Anup Shekhar Chakraborty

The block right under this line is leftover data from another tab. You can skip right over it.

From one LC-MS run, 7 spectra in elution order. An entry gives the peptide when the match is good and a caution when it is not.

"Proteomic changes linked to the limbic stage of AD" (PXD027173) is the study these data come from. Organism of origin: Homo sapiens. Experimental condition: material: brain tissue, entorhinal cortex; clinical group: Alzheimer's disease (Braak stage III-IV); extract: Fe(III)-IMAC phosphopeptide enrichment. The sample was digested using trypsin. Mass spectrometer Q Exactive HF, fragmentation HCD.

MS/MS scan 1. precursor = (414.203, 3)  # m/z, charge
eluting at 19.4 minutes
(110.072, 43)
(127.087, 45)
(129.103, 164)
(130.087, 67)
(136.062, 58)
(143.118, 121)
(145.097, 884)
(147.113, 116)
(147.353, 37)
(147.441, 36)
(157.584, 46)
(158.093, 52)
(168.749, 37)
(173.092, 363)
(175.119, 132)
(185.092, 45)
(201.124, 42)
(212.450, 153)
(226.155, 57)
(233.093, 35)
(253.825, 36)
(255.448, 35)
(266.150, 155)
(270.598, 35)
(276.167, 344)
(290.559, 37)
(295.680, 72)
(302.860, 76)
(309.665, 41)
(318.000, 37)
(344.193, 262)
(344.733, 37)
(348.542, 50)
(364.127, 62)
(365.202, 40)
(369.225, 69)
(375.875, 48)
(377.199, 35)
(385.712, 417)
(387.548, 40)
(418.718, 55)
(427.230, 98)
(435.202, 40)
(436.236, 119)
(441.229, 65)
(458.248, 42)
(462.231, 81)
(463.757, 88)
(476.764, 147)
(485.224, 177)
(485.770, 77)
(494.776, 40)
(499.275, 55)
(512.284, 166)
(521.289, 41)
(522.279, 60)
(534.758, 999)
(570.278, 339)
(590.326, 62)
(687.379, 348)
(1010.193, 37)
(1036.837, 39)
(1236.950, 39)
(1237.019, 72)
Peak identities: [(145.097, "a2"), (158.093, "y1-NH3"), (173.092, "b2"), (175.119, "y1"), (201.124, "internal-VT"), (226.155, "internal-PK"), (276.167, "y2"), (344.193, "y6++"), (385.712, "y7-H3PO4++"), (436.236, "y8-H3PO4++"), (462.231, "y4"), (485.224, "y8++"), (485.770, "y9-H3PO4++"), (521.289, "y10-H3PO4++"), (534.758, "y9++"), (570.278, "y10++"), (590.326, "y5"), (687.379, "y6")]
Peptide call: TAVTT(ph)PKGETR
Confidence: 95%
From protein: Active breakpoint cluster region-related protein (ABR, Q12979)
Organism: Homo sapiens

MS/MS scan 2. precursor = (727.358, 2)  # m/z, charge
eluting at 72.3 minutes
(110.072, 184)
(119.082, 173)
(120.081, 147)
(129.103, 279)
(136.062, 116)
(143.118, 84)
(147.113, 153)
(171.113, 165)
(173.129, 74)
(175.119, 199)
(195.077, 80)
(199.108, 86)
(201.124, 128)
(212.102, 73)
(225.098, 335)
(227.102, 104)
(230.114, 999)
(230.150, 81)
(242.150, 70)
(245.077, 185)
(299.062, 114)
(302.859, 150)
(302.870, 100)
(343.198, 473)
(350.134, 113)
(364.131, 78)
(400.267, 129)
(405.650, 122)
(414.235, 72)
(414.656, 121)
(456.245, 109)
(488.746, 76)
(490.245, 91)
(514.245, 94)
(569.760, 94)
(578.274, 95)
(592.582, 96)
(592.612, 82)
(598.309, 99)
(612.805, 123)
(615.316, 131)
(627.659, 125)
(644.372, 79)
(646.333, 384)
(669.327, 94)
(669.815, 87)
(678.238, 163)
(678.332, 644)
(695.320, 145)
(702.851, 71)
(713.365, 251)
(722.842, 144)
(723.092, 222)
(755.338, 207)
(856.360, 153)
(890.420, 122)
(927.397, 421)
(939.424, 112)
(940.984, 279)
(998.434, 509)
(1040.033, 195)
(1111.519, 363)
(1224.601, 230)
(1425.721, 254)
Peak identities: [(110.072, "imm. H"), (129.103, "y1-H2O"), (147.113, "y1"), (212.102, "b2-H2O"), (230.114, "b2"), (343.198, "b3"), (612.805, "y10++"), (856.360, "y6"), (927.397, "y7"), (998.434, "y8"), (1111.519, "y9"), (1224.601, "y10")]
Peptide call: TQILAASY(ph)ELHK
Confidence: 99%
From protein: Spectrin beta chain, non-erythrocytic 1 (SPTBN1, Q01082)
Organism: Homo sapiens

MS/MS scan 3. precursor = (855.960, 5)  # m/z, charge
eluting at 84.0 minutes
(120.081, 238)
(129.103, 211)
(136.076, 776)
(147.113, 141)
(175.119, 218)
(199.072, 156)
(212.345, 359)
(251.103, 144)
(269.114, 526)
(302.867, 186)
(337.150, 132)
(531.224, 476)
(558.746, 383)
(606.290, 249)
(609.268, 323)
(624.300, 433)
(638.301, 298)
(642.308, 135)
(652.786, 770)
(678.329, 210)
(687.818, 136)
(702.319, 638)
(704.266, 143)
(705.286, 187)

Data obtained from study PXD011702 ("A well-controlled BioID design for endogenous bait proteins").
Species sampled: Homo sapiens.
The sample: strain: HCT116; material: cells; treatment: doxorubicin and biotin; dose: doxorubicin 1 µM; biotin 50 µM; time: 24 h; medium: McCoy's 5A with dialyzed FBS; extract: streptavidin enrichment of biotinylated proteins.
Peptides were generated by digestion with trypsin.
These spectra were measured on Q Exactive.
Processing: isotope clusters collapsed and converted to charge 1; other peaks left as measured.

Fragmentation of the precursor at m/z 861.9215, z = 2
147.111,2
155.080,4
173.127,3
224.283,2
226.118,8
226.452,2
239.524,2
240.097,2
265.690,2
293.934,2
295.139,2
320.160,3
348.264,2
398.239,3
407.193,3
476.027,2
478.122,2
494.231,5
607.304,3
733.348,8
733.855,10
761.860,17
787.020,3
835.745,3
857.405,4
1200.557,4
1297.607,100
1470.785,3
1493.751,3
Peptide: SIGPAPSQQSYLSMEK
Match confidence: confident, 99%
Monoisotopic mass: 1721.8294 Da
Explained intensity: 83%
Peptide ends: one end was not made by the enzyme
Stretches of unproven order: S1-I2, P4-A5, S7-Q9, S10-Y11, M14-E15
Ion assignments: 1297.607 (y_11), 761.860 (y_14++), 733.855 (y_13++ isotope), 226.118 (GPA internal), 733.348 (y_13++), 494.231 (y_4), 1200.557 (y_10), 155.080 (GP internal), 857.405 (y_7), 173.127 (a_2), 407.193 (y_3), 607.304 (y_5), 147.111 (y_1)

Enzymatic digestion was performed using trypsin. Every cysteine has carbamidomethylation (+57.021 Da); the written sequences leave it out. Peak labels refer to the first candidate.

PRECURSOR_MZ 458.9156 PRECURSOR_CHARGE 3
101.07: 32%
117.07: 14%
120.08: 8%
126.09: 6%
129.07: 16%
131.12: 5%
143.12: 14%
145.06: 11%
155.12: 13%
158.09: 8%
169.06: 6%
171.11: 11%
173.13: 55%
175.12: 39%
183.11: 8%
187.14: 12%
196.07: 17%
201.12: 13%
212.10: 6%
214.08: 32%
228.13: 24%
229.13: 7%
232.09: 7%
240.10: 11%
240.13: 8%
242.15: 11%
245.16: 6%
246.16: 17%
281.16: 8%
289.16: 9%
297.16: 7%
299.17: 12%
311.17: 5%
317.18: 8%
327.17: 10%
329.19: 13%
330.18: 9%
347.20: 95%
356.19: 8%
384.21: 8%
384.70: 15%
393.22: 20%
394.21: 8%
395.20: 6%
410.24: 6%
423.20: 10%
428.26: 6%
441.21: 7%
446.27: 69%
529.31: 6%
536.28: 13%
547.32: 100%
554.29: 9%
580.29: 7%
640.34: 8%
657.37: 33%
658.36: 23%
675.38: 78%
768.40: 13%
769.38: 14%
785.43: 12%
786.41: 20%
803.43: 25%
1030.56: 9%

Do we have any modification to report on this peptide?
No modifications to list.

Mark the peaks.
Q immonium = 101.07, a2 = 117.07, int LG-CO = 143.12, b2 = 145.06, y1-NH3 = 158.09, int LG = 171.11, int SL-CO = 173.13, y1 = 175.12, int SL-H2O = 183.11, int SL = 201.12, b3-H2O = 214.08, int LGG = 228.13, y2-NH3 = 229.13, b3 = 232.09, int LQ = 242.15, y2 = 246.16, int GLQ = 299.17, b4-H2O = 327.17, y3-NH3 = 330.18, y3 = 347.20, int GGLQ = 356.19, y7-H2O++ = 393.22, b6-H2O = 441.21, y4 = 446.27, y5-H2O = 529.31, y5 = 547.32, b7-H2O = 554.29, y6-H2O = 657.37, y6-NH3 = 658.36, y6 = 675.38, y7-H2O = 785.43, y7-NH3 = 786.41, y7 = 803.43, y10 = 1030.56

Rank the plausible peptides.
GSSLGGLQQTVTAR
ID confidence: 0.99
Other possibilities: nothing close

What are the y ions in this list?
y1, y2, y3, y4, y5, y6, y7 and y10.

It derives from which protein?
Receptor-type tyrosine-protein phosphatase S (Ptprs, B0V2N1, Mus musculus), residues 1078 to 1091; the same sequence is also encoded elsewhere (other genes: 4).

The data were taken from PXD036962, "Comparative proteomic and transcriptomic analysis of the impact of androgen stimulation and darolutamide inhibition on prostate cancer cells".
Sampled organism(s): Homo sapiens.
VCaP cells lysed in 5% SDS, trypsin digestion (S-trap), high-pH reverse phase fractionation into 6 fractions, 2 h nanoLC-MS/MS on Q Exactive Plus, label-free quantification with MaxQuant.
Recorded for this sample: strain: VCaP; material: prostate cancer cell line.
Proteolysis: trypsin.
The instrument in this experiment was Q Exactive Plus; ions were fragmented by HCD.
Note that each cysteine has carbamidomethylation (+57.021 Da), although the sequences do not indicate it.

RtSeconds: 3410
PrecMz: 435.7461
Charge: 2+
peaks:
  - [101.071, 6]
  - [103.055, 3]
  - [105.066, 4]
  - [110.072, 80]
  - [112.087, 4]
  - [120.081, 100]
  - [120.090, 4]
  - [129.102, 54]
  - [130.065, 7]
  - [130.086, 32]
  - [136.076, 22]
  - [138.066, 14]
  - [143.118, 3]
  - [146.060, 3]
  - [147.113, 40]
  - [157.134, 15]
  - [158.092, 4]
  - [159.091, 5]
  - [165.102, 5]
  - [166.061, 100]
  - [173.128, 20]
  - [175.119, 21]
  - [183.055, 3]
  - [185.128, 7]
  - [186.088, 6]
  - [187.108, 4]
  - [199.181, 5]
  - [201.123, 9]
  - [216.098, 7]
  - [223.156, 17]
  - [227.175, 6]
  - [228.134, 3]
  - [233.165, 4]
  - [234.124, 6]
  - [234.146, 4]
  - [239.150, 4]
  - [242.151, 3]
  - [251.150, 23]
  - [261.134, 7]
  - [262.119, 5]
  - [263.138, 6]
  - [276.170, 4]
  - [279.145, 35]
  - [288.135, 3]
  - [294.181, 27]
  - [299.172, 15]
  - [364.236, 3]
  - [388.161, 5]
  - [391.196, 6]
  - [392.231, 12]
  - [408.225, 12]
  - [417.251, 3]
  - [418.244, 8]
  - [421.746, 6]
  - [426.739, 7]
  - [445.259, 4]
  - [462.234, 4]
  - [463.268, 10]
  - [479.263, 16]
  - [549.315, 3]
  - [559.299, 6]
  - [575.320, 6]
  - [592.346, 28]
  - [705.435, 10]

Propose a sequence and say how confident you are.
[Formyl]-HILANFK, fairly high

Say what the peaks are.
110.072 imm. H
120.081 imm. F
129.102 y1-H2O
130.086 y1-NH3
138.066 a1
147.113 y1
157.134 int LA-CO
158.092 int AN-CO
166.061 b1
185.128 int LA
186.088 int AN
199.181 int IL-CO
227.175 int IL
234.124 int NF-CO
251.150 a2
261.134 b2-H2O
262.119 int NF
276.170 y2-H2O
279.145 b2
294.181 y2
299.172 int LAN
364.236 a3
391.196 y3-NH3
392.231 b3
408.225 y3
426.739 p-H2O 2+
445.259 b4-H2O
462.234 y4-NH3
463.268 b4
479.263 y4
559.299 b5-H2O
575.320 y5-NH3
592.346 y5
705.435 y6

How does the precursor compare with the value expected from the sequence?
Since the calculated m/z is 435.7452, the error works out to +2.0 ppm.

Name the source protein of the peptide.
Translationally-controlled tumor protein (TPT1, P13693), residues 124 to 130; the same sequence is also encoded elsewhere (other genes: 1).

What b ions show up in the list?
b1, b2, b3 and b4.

The Muslim migration into the hills of Darjeeling forms a formidable part of the imperial administrators and the colonial project of building a sanatorium in the form of a hill station. Though the objective of the hill station was to sanitize the white population from the natives at large, the whites could not imagine a life minus the retinue of native servants in operation of the ‘display of Imperial Imagination of superiority’. On the basis of linguistic and ethnic lines the Muslims are largely categorized into four broad categories namely – Nepali Muslims, Tibetan Muslims, Bihari Muslims and Kashmiri Muslims. The discussions in this paper in general brings to the fore the myriad hues in the philosophy, position and practice of Islam; and the embodied experience of ‘being Muslim’ in the Eastern Himalayas. The discussions in particular would unravel the Muslims in an ostensibly multicultural terrain and the challenges in enduring Muslimness within the same. Also, the paper attempts to glean ‘whether the Muslim communities are ethnic or not?’ by taking the case of the Nepali (Gorkha/Gorkhey) Muslims and Tibetan Muslims in Darjeeling. Amidst the positional differences cutting across notions of language, geography, caste/Jati, Jat/Zat Birathery (Patrilineal group), Muslims have endured a directional commonality by remaining by and large a ‘West’ looking religion and observably religiosity among followers of Islam have timelessly looked at the ‘West’ (Mecca, Medina) for solace and redemption. Joya Chatterji (1998 in Hasan (ed.)), for instance mentions that there is no one universally true and fundamentally knowable Islam, no standardized and essentially unchangeable system of Islamic ritual and belief, no authentic soul or spirit of Islam or indeed of the Muslim community. Different and often contradictory meanings of Islam compete for hegemony.